Bleach stands as one of the most celebrated shonen action series of the 2000s, and its return later this year should remind old fans why they loved it while introducing a new generation to the series. Bleach is beloved for its memorable characters and stylish settings are a factor, but most of all, Bleach's best quality is its combat system.
It's true that Bleach often lacks the clever mind-bending ninja battles of Naruto or the Super Saiyan forms of Dragon Ball, but it doesn't need such things. Bleach carefully balances many diverse but fair combat styles into one, where each distinct fighting style seamlessly blends into the next.
Draw Your Sword
Sword fights are a timeless, classic, instantly recognizable style of combat, and Bleach delivers plenty of thrilling clashes of blades. Most Soul Reapers carry zanpakuto, soul-cutting swords. These zanpakuto can activate special modes that alter their shape and grant their wielders new powers, adding more distinct flavors to the characters' fighting styles, similar to how Naruto uses jutsu and One Piece uses devil fruits. Many of the early zanpakuto battles pit Ichigo and friends against monstrous Hollows, giving the series a "monster hunting" appeal that fans of D.Gray-Man and Demon Slayer can appreciate.
Shikai mode will unlock the first stage of a zanpakuto's true power, requiring a command phrase and the zanpakuto's name. Renji Abarai was the first character to this, declaring "Roar, Zabimaru!" in the anime's English dub to awaken his sword's powers. Many other characters start using shikai in the Soul Society arc, but there's an even more powerful mode only a select few can use: bankai mode.
Captain Byakuya Kuchiki, Captain Kaname Tosen, Captain Mayuri Kurotsuchi and Captain Sajin Komamura are all bankai users. Each bankai is enormously powerful but somewhat risky to use, and such powers dominate any battle scene. Byakuya's bankai can swarm the entire battlefield with blizzards of pink petal-blades, while Sajin's resembles a colossal samurai and Kaname's envelops the battlefield in a sensory deprivation zone.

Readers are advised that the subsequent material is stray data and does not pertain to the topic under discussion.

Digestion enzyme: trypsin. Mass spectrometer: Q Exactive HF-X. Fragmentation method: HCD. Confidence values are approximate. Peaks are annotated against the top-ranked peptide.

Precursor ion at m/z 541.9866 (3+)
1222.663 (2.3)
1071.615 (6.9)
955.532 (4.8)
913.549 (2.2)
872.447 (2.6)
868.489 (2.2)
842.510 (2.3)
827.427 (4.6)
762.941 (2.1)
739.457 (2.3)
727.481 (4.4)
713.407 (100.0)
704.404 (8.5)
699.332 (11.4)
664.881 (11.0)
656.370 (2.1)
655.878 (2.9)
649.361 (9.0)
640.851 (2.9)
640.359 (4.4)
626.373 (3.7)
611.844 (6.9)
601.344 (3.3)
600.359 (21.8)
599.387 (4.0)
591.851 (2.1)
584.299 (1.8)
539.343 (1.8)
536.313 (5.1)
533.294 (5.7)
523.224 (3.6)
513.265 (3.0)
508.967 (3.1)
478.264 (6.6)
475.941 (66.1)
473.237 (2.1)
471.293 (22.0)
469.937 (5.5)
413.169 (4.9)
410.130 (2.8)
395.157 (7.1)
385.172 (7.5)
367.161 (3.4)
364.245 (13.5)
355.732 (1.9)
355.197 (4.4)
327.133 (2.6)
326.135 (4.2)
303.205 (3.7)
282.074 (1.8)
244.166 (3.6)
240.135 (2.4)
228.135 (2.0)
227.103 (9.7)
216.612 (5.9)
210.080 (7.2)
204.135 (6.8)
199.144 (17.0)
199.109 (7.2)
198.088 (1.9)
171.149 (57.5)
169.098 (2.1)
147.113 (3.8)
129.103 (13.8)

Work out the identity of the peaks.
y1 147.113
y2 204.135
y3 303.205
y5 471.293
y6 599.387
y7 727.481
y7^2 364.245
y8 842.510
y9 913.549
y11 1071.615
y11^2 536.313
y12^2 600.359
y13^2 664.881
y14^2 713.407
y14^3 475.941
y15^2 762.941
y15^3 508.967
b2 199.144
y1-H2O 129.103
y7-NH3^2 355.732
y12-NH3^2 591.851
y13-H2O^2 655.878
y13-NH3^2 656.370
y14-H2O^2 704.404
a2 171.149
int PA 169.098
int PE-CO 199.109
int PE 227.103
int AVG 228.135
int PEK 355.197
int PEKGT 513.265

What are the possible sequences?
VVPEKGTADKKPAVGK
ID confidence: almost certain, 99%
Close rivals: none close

Monster Hunting, Kido & Bows
The zanpakuto combat system goes a long way, but Bleach has more to offer. Soul Reapers can also use kido, or magic spells, that are activated with poetic incantations (a clear parallel to jutsu). Such spells can easily complement a Soul Reaper's swordplay, from restraining the opponent with magical bindings or barriers to fireballs, lightning bolts and far more. Early on, Rukia Kuchiki used many kido spells, and Captain Sosuke Aizen, Kisuke Urahara and Tessai are also noted kido users.
As a bonus, Bleach's combat system includes physical arts. Bare-handed combat is most commonly featured where Yoruichi Shihoin and Captain Soi Fon are concerned. Flash steps allow Soul Reapers to move in the blink of an eye, taking their enemies by surprise, though the Arrancars can sometimes use a similar art called the sonido. Bleach characters aren't just fast -- they're blindingly fast, a trait that quickly sets this shonen series apart from its peers.
Bleach's combat system also makes room for a rival to the Soul Reaper way: the Quincy tribe. These spiritually aware beings are masters of the bow, firing destructive arrows to slay Hollows while also using equipment and special techniques (such as spirit gloves) to boost their power further. Uryu Ishida demonstrated the Quincy way first, and then many more Quincy arrived later. The Sternritter can use bows and arrows along with many unique effects, from spreading fear to conjuring items out of thin air with the power of imagination alone.
All these different techniques and layers of complexity kept Bleach's action compelling from start to finish. It's one of the best shonen combat systems ever, and writers looking for inspiration for their own combat systems would do well to study its example.